4 Years ago today when Hurricane Ike stirred things up at Fort De Soto

Four years ago today Hurricane Ike was out in the middle of the Gulf of Mexico and the waves that it generated made a strong splash at Fort De Soto County Park. Think of a rock being dropped into the water and how the ripples move out from the center until they reach the shore and bounce back towards the center from there. Then amplify that to match the strength and power of a hurricane.

Mixed flock flying in strong windsMixed flock flying in strong winds

These aren’t the typical gentle waves seen at Fort De Soto during nice weather, these are the waves caused by Hurricane Ike who was as I recall was nearly 300 miles away. The birds seemed to be constantly on the go that day and the wind certainly affected their flight patterns. That is Egmont Key in the background.

Calm Willet on a not so calm dayCalm Willet on a not so calm day

One of the first birds I photographed was this Willet (Tringa semipalmata) in what appears to be calm water. It was actually feeding in a tidal pool and even that had some waves as seen behind the bird. Looks can be deceiving.

Black Skimmer flying in the windBlack Skimmer flying in the wind

Black Skimmers (Rynchops niger) can be swift fliers on a normal day but add the strong off shore winds and they become extremely difficult to track through a lens. It sure looked like fun flying that fast.

Skimmers, waves, wind and Egmont KeySkimmers, waves, wind and Egmont Key

I wish this image had the sound of the crashing waves attached to it, it was loud, wild and invigorating.

Reddish Egret dancing on the shooreline of the GulfReddish Egret dancing on the shoreline of the Gulf

I would have to say that this Reddish Egret (Egretta rufescens) was the Bird Star of the Day. It danced, it twirled and it put on a show that felt like it was just for me. The egret wasn’t taking a final bow here, it was just getting warmed up.

Reddish Egret huntingReddish Egret hunting

Small bait fish were being injured by the crashing waves and then pushed onto a long flat shelf of the shoreline where gulls, terns and the Reddish Egret snapped them up rapidly. It was a challenge to keep up with the running egret to keep it within the range of my lens but it was well worth it.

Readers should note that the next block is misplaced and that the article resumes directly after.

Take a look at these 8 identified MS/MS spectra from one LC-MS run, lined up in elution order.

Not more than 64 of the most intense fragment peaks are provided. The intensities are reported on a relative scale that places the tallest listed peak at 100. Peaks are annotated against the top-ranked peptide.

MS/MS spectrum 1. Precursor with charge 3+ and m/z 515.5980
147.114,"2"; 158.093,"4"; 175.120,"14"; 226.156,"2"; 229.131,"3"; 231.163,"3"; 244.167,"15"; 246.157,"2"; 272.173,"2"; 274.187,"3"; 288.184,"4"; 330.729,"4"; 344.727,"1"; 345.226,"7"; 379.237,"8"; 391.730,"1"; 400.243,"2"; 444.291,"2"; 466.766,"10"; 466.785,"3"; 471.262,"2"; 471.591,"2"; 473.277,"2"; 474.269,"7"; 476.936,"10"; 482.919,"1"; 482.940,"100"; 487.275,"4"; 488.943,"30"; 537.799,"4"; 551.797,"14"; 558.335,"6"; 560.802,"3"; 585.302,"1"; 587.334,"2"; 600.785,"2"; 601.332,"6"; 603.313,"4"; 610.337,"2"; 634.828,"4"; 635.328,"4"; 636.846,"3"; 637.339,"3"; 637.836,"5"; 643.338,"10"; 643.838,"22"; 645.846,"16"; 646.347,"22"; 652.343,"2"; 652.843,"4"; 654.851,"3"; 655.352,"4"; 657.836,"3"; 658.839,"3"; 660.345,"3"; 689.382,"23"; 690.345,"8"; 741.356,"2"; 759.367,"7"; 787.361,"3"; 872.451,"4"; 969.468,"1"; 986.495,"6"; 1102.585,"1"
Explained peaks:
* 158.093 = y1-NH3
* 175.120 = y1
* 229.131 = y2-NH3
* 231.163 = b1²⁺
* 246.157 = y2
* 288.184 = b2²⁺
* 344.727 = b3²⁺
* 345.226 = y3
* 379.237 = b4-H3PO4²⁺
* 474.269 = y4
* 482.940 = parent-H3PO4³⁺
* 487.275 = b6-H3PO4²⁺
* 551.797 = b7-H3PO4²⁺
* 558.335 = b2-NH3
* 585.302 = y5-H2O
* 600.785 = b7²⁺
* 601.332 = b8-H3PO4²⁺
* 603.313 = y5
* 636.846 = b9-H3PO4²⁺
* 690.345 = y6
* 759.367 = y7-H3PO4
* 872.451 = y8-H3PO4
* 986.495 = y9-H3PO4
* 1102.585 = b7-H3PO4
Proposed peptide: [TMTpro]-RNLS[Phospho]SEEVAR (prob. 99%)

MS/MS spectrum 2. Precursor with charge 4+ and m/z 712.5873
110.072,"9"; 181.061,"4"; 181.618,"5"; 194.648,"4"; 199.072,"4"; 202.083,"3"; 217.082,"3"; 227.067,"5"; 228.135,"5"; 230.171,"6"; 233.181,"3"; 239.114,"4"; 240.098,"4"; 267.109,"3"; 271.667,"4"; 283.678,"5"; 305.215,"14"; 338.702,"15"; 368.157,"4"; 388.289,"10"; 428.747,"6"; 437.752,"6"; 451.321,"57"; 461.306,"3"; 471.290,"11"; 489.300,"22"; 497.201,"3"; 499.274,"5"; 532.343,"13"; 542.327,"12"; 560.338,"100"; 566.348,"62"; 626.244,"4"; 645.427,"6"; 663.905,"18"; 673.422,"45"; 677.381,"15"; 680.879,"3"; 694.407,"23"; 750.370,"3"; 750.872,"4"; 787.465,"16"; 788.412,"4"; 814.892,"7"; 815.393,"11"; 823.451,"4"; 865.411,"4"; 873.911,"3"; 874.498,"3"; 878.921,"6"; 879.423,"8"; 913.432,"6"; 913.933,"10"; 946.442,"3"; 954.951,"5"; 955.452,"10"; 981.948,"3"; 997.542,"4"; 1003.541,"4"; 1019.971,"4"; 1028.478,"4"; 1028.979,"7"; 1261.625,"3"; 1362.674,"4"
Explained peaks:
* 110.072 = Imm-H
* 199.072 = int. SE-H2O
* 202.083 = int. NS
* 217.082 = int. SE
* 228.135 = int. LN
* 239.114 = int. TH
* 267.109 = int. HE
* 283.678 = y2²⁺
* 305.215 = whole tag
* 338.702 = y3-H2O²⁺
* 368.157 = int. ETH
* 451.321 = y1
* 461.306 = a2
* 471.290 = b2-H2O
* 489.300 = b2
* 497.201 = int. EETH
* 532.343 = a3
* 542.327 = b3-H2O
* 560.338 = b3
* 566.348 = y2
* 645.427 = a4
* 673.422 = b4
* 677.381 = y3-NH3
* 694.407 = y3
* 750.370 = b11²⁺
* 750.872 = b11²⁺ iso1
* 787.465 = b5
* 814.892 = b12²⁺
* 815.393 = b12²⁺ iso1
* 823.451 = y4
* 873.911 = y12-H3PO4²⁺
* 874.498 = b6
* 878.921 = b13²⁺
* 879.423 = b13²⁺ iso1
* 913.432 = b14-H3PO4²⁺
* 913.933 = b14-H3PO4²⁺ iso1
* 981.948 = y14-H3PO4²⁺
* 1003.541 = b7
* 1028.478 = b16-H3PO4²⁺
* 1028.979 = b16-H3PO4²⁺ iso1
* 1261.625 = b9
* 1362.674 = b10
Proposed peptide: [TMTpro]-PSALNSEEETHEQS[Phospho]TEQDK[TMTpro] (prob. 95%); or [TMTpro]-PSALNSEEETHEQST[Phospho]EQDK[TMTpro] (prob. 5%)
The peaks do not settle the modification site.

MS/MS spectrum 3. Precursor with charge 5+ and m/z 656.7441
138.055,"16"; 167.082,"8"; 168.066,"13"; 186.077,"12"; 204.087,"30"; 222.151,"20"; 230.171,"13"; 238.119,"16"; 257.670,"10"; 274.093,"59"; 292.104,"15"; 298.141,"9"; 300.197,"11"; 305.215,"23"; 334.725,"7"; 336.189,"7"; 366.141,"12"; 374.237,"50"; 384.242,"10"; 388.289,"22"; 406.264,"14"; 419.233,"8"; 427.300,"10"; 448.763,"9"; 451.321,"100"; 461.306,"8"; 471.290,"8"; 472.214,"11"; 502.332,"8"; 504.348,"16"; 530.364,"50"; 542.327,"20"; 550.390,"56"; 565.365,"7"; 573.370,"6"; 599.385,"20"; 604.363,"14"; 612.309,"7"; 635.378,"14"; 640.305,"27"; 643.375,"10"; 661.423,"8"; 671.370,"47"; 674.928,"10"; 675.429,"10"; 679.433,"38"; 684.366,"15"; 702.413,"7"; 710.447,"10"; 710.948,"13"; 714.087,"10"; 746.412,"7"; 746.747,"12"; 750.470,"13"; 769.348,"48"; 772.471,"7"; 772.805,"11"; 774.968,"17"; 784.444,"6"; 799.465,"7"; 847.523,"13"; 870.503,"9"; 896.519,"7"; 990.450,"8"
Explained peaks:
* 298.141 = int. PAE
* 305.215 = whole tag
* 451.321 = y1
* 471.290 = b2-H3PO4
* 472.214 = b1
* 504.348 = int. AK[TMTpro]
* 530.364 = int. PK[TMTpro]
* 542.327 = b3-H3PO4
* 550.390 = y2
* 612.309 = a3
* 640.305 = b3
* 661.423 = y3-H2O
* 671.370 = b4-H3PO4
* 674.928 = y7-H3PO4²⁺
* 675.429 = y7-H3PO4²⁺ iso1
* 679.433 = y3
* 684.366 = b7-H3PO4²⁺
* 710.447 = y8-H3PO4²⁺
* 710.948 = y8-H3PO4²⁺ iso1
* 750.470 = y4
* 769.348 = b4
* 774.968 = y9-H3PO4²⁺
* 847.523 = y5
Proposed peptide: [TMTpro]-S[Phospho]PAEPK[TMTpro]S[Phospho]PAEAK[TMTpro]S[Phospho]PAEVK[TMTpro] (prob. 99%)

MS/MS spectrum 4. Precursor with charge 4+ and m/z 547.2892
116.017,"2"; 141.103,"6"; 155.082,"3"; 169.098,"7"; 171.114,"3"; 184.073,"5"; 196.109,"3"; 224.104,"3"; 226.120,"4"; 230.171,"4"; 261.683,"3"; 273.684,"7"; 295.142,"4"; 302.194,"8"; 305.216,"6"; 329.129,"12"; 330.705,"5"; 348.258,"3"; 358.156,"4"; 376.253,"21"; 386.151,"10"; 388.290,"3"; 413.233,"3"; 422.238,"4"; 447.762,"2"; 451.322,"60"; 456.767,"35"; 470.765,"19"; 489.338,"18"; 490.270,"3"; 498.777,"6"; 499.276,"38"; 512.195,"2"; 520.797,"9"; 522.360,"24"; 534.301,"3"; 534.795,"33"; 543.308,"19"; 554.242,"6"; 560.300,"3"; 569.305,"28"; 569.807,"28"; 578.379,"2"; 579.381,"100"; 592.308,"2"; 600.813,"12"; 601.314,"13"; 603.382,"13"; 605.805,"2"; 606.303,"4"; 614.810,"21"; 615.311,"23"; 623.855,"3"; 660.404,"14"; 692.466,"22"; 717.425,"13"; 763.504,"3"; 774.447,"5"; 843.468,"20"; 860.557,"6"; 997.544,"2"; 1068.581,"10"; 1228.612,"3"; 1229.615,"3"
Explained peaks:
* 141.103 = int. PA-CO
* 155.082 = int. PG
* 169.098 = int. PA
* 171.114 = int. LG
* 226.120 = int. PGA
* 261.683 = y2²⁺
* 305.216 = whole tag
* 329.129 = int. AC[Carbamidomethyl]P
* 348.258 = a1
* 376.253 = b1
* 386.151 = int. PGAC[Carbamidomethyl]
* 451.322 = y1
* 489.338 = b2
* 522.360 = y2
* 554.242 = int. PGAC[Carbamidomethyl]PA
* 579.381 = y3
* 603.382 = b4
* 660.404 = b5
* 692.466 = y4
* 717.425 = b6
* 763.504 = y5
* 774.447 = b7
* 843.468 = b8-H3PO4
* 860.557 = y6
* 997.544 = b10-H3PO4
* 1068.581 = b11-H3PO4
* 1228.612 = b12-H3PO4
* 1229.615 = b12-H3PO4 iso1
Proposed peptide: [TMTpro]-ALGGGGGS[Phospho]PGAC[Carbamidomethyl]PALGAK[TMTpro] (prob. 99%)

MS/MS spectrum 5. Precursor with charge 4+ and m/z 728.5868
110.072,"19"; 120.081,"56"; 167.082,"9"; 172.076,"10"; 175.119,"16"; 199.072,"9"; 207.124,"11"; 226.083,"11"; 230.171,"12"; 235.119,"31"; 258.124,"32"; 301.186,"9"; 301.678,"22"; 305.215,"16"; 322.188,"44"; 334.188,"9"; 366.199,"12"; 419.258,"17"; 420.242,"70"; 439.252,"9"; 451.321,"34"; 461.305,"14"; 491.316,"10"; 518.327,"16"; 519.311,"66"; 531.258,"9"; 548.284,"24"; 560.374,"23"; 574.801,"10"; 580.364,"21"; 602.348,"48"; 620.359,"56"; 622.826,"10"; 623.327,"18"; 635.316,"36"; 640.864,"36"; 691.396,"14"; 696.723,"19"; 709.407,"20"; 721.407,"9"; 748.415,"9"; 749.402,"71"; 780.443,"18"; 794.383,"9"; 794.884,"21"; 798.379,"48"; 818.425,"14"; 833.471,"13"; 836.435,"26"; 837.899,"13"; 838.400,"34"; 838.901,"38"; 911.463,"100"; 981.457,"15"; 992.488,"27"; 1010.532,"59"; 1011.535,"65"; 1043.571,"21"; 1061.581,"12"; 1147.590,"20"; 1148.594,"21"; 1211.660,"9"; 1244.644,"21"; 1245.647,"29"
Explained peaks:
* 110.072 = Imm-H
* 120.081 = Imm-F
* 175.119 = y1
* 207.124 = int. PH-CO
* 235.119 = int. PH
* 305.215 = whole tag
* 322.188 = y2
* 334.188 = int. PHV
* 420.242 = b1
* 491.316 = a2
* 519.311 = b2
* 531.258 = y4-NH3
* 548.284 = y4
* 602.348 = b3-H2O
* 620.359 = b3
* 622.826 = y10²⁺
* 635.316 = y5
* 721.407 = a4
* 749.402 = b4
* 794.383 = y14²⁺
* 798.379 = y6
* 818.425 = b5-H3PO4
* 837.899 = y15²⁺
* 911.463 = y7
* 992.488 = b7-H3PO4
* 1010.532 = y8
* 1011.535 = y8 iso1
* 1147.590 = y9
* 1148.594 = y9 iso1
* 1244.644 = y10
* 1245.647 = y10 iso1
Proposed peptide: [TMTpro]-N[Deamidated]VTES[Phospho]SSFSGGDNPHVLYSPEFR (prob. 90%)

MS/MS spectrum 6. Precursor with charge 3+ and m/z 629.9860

Reddish Egret defending its prey from a Laughing GullReddish Egret defending its prey from a Laughing Gull

The Reddish Egret had the advantage of being able to run faster than the gulls and the gulls tried many times to grab the bait fish from the egret, the egret usually won though.

Look at those the waves!"  Look at those the waves!”

It isn’t everyday you see waves this large at Fort De Soto! I’d estimate the wave in front of the egret was close to 8 foot high.

Ring-billed Gull in the windRing-billed Gull in the wind

When the gulls weren’t trying to steal food from the Reddish Egret they were flying around looking for fish themselves. There was one lone Ring-billed Gull patrolling the beach that day and although many people think gulls are common I believe they can be uncommonly beautiful. This one was very aggressive in searching out food.

The Ring-billed Gull makes off with the prizeThe Ring-billed Gull makes off with the prize

And sneaky too. Here it is making off with the fish that all the Laughing Gulls were after and they hadn’t even realized it yet.

Nonbreeding Laughing Gull with preyNonbreeding Laughing Gull with prey

This Laughing Gull caught a fish and flew in close to me, I wondered then if it did that because the other gulls might not have landed that close to a human. I’ll never know the answer to that.

Before I left to go to Fort De Soto that morning I thought seriously about staying home because I knew it was going to be windy and that there might not be many birds about. I’m glad I ignored that thought.

Mia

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